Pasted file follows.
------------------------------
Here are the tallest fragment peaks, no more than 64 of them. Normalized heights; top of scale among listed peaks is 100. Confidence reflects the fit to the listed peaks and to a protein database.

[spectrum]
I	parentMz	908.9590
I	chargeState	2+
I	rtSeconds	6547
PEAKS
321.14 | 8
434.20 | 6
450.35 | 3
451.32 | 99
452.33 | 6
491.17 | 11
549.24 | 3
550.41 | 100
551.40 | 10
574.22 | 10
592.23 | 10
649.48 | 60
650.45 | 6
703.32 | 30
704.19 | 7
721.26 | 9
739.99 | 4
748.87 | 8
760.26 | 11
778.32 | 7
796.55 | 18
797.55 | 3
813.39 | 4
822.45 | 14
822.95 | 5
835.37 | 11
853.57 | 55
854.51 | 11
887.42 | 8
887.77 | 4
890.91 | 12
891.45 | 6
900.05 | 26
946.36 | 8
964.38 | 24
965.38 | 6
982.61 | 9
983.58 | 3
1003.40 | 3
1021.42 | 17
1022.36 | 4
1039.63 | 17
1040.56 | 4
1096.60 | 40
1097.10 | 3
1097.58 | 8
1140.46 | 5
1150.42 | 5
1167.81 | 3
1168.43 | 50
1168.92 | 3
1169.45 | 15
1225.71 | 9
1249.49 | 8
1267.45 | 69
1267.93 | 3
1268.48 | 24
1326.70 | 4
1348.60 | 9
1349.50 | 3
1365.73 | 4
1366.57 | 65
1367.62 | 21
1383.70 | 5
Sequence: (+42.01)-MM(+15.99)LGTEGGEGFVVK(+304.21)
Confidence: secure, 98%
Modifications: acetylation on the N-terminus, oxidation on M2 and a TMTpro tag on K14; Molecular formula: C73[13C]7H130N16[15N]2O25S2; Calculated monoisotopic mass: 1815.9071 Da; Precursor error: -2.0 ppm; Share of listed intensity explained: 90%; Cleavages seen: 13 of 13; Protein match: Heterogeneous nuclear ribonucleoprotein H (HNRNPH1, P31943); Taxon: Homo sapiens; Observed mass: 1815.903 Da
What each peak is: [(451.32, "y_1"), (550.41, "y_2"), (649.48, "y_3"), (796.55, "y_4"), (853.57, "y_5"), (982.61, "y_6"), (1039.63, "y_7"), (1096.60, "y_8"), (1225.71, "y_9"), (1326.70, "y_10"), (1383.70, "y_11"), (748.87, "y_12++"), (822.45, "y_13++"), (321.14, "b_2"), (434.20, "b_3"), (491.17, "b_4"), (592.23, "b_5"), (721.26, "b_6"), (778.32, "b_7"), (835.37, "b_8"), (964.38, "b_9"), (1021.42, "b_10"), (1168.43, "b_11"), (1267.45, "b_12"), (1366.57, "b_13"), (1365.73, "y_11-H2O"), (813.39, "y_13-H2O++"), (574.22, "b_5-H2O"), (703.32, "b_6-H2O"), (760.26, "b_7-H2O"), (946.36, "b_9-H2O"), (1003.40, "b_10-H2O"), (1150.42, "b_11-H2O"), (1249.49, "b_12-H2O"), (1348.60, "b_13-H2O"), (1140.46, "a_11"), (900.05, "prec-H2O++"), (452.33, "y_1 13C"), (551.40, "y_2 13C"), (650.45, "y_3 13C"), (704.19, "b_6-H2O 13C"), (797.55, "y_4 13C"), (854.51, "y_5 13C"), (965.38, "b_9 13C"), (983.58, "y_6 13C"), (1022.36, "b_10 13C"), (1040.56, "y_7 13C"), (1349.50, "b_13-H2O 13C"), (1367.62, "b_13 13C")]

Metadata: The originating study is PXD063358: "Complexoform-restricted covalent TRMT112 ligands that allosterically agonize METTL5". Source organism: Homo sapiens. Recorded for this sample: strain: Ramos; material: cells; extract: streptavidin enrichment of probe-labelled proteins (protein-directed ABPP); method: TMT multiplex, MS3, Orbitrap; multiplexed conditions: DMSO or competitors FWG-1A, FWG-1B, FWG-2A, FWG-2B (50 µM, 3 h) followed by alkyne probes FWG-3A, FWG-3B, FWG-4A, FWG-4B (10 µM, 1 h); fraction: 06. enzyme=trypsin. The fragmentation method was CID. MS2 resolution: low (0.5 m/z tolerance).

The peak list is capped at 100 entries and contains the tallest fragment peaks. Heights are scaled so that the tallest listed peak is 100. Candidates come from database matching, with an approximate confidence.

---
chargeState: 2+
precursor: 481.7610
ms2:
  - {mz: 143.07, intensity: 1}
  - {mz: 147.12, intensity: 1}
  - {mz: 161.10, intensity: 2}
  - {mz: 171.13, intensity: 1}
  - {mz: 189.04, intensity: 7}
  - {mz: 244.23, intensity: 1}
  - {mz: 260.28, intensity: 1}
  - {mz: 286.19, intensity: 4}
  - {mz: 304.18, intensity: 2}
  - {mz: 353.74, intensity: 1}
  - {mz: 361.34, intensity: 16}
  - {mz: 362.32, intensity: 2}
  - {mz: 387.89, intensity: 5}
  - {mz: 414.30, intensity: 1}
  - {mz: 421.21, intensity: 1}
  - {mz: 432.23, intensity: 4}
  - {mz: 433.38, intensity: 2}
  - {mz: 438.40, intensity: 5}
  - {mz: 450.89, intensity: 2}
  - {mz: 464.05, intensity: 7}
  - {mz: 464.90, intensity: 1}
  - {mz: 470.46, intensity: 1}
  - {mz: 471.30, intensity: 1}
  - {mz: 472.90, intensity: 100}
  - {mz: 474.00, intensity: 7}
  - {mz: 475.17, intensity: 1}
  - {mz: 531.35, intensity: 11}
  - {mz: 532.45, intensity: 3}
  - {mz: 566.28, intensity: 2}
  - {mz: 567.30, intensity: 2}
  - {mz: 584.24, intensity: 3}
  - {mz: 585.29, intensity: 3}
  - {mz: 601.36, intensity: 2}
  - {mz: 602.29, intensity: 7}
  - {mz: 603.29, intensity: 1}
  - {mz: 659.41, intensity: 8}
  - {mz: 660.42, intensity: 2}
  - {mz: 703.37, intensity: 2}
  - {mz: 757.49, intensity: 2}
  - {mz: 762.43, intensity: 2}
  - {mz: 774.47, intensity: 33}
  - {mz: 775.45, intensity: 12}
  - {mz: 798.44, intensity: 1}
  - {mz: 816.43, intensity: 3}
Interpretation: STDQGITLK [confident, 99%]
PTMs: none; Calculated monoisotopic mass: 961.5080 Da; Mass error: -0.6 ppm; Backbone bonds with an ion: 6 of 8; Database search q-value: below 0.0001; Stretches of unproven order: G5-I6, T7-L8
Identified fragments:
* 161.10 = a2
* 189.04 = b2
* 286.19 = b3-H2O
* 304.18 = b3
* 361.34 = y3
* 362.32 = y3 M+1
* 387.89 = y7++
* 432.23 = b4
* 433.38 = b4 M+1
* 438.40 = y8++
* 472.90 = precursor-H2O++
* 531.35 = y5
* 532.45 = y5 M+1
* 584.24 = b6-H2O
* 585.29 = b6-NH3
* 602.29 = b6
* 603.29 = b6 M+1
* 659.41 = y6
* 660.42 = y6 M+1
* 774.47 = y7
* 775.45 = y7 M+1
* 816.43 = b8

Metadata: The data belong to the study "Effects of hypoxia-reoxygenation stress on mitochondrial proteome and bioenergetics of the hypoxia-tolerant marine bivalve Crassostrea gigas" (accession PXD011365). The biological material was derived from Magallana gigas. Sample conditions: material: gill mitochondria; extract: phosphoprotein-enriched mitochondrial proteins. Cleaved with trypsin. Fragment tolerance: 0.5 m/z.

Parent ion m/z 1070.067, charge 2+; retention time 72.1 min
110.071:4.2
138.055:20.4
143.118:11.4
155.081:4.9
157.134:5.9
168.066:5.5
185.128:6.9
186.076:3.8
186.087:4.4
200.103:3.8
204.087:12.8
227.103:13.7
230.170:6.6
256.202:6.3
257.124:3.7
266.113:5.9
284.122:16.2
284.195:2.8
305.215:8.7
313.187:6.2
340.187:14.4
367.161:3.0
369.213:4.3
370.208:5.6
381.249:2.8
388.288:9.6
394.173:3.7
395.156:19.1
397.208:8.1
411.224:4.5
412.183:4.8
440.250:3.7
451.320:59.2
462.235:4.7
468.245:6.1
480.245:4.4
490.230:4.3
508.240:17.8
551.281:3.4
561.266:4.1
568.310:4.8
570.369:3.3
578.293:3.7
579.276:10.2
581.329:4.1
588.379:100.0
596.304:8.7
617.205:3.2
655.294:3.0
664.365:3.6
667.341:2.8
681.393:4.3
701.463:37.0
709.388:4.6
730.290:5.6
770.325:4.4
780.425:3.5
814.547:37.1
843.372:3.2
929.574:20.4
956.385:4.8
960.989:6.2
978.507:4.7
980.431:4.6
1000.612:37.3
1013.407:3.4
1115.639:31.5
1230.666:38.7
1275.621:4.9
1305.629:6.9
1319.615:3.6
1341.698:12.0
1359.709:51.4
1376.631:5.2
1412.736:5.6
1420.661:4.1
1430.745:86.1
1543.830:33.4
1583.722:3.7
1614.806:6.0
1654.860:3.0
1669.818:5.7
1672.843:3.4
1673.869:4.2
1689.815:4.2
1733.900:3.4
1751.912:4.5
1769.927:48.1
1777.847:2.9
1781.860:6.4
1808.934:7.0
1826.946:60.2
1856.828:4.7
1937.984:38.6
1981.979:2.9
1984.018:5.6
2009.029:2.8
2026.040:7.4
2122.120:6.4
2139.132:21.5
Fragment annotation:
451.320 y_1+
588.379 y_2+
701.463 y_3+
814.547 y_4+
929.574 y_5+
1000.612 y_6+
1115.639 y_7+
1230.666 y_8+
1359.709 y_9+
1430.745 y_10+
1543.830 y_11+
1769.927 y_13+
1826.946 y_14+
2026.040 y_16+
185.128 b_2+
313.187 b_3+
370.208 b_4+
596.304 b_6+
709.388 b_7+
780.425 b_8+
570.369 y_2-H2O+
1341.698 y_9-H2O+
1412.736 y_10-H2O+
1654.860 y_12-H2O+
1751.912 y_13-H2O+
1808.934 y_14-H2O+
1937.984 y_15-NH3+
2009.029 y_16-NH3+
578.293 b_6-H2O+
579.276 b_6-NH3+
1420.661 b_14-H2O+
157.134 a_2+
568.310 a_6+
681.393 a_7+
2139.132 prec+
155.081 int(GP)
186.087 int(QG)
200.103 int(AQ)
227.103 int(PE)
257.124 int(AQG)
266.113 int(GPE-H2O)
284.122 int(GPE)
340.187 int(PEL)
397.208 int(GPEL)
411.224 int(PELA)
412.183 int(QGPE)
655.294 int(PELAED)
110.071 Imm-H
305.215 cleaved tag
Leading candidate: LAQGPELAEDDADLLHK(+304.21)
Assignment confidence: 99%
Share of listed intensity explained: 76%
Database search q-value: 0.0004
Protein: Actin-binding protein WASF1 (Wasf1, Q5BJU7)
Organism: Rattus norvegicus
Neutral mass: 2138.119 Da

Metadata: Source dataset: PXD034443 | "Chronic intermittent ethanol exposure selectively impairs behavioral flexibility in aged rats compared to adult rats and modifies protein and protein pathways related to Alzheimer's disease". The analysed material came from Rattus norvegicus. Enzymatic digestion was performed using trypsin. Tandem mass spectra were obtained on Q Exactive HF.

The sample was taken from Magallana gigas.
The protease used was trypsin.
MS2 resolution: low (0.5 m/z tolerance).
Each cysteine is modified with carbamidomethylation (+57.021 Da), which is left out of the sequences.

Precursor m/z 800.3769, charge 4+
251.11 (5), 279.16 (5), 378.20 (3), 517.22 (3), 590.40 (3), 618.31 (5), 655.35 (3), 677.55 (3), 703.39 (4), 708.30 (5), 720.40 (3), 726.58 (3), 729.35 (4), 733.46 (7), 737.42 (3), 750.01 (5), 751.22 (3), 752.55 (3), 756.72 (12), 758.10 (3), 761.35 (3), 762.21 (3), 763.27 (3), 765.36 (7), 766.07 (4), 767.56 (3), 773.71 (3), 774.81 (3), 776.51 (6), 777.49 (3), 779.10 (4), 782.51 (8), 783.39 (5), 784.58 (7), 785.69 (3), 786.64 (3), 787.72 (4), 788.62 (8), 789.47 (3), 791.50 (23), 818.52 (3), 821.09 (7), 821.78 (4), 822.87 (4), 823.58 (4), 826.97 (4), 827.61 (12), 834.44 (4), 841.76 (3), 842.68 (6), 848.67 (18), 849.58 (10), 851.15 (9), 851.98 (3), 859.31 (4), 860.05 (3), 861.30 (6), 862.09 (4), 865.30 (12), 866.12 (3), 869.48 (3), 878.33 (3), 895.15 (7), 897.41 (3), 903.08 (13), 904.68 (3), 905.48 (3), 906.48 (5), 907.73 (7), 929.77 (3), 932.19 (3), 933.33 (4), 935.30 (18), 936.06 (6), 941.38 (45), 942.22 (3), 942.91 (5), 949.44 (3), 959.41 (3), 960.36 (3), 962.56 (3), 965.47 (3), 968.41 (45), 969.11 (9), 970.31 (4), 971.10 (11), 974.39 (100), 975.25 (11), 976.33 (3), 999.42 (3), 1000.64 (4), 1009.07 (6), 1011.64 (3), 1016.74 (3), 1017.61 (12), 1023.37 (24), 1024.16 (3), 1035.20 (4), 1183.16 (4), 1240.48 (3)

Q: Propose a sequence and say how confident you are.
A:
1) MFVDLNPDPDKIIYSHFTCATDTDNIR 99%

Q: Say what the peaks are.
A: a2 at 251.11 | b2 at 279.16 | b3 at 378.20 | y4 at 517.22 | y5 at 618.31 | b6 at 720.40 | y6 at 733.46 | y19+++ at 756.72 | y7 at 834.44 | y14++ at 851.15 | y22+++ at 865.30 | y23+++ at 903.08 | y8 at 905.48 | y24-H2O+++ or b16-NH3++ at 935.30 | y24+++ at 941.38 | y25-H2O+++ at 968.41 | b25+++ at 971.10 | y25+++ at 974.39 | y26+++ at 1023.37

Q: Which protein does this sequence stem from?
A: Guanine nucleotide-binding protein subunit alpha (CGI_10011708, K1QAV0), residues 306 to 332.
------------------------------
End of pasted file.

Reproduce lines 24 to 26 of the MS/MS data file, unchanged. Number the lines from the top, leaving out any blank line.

748.87 | 8
760.26 | 11
778.32 | 7